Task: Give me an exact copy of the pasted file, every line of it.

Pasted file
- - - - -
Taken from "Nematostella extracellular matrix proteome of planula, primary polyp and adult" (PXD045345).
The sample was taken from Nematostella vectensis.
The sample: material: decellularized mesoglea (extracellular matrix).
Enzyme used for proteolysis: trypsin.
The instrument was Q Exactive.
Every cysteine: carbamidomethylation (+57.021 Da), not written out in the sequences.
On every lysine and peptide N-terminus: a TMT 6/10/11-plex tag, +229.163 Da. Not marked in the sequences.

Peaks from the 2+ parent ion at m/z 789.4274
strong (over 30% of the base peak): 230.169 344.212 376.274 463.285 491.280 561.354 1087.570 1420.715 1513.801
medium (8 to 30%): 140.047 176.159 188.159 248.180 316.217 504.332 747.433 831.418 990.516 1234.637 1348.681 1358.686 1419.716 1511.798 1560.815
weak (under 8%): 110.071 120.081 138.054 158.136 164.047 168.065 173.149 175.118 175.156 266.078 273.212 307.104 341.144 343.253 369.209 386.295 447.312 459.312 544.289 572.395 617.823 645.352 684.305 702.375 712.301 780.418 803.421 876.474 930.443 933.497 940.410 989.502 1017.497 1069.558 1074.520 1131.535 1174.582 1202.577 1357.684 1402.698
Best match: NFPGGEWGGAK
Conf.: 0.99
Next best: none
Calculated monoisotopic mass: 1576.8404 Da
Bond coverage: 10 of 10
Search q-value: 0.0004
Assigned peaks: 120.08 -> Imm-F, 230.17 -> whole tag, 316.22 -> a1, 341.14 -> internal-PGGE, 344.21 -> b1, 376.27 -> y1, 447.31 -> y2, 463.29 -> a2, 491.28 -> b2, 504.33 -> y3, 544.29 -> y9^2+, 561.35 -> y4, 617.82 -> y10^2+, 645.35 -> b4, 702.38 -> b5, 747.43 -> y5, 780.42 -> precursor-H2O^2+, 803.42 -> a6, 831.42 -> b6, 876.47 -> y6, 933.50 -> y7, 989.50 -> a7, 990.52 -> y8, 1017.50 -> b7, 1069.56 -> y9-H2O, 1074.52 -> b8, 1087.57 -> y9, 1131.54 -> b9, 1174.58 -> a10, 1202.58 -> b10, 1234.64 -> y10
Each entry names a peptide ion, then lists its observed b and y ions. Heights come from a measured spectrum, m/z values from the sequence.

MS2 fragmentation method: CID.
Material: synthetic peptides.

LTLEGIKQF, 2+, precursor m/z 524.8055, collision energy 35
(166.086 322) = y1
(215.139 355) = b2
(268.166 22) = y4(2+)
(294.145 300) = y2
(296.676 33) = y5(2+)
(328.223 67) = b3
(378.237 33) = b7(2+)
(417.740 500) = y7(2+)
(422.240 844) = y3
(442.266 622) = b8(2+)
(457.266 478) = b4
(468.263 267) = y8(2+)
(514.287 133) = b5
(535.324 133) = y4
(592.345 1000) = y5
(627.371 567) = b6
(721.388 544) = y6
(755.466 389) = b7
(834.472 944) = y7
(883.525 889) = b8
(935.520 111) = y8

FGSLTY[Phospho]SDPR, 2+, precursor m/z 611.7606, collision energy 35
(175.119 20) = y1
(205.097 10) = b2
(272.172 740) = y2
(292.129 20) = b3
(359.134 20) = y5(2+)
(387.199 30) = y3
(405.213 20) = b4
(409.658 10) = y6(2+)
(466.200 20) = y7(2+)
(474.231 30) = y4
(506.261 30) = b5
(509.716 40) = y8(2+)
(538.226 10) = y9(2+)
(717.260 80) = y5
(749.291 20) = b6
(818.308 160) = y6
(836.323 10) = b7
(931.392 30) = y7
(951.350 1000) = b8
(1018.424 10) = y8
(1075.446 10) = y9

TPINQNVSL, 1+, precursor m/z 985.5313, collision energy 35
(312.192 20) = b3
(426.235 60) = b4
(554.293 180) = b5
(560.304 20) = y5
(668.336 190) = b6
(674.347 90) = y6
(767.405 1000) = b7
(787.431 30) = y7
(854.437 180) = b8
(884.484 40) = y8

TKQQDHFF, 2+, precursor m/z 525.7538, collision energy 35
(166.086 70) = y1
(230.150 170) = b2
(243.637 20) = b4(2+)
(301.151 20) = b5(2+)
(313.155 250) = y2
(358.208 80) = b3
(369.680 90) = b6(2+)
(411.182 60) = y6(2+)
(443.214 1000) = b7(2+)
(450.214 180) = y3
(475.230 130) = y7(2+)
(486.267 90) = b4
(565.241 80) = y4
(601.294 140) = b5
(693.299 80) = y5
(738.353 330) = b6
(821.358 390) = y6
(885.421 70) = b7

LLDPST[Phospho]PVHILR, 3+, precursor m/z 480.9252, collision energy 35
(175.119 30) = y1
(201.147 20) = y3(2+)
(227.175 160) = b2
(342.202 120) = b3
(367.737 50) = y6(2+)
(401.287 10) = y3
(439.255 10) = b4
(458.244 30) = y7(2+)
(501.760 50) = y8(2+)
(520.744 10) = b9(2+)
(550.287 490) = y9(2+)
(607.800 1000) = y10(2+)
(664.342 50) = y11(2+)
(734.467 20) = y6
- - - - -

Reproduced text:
Taken from "Nematostella extracellular matrix proteome of planula, primary polyp and adult" (PXD045345).
The sample was taken from Nematostella vectensis.
The sample: material: decellularized mesoglea (extracellular matrix).
Enzyme used for proteolysis: trypsin.
The instrument was Q Exactive.
Every cysteine: carbamidomethylation (+57.021 Da), not written out in the sequences.
On every lysine and peptide N-terminus: a TMT 6/10/11-plex tag, +229.163 Da. Not marked in the sequences.

Peaks from the 2+ parent ion at m/z 789.4274
strong (over 30% of the base peak): 230.169 344.212 376.274 463.285 491.280 561.354 1087.570 1420.715 1513.801
medium (8 to 30%): 140.047 176.159 188.159 248.180 316.217 504.332 747.433 831.418 990.516 1234.637 1348.681 1358.686 1419.716 1511.798 1560.815
weak (under 8%): 110.071 120.081 138.054 158.136 164.047 168.065 173.149 175.118 175.156 266.078 273.212 307.104 341.144 343.253 369.209 386.295 447.312 459.312 544.289 572.395 617.823 645.352 684.305 702.375 712.301 780.418 803.421 876.474 930.443 933.497 940.410 989.502 1017.497 1069.558 1074.520 1131.535 1174.582 1202.577 1357.684 1402.698
Best match: NFPGGEWGGAK
Conf.: 0.99
Next best: none
Calculated monoisotopic mass: 1576.8404 Da
Bond coverage: 10 of 10
Search q-value: 0.0004
Assigned peaks: 120.08 -> Imm-F, 230.17 -> whole tag, 316.22 -> a1, 341.14 -> internal-PGGE, 344.21 -> b1, 376.27 -> y1, 447.31 -> y2, 463.29 -> a2, 491.28 -> b2, 504.33 -> y3, 544.29 -> y9^2+, 561.35 -> y4, 617.82 -> y10^2+, 645.35 -> b4, 702.38 -> b5, 747.43 -> y5, 780.42 -> precursor-H2O^2+, 803.42 -> a6, 831.42 -> b6, 876.47 -> y6, 933.50 -> y7, 989.50 -> a7, 990.52 -> y8, 1017.50 -> b7, 1069.56 -> y9-H2O, 1074.52 -> b8, 1087.57 -> y9, 1131.54 -> b9, 1174.58 -> a10, 1202.58 -> b10, 1234.64 -> y10
Each entry names a peptide ion, then lists its observed b and y ions. Heights come from a measured spectrum, m/z values from the sequence.

MS2 fragmentation method: CID.
Material: synthetic peptides.

LTLEGIKQF, 2+, precursor m/z 524.8055, collision energy 35
(166.086 322) = y1
(215.139 355) = b2
(268.166 22) = y4(2+)
(294.145 300) = y2
(296.676 33) = y5(2+)
(328.223 67) = b3
(378.237 33) = b7(2+)
(417.740 500) = y7(2+)
(422.240 844) = y3
(442.266 622) = b8(2+)
(457.266 478) = b4
(468.263 267) = y8(2+)
(514.287 133) = b5
(535.324 133) = y4
(592.345 1000) = y5
(627.371 567) = b6
(721.388 544) = y6
(755.466 389) = b7
(834.472 944) = y7
(883.525 889) = b8
(935.520 111) = y8

FGSLTY[Phospho]SDPR, 2+, precursor m/z 611.7606, collision energy 35
(175.119 20) = y1
(205.097 10) = b2
(272.172 740) = y2
(292.129 20) = b3
(359.134 20) = y5(2+)
(387.199 30) = y3
(405.213 20) = b4
(409.658 10) = y6(2+)
(466.200 20) = y7(2+)
(474.231 30) = y4
(506.261 30) = b5
(509.716 40) = y8(2+)
(538.226 10) = y9(2+)
(717.260 80) = y5
(749.291 20) = b6
(818.308 160) = y6
(836.323 10) = b7
(931.392 30) = y7
(951.350 1000) = b8
(1018.424 10) = y8
(1075.446 10) = y9

TPINQNVSL, 1+, precursor m/z 985.5313, collision energy 35
(312.192 20) = b3
(426.235 60) = b4
(554.293 180) = b5
(560.304 20) = y5
(668.336 190) = b6
(674.347 90) = y6
(767.405 1000) = b7
(787.431 30) = y7
(854.437 180) = b8
(884.484 40) = y8

TKQQDHFF, 2+, precursor m/z 525.7538, collision energy 35
(166.086 70) = y1
(230.150 170) = b2
(243.637 20) = b4(2+)
(301.151 20) = b5(2+)
(313.155 250) = y2
(358.208 80) = b3
(369.680 90) = b6(2+)
(411.182 60) = y6(2+)
(443.214 1000) = b7(2+)
(450.214 180) = y3
(475.230 130) = y7(2+)
(486.267 90) = b4
(565.241 80) = y4
(601.294 140) = b5
(693.299 80) = y5
(738.353 330) = b6
(821.358 390) = y6
(885.421 70) = b7

LLDPST[Phospho]PVHILR, 3+, precursor m/z 480.9252, collision energy 35
(175.119 30) = y1
(201.147 20) = y3(2+)
(227.175 160) = b2
(342.202 120) = b3
(367.737 50) = y6(2+)
(401.287 10) = y3
(439.255 10) = b4
(458.244 30) = y7(2+)
(501.760 50) = y8(2+)
(520.744 10) = b9(2+)
(550.287 490) = y9(2+)
(607.800 1000) = y10(2+)
(664.342 50) = y11(2+)
(734.467 20) = y6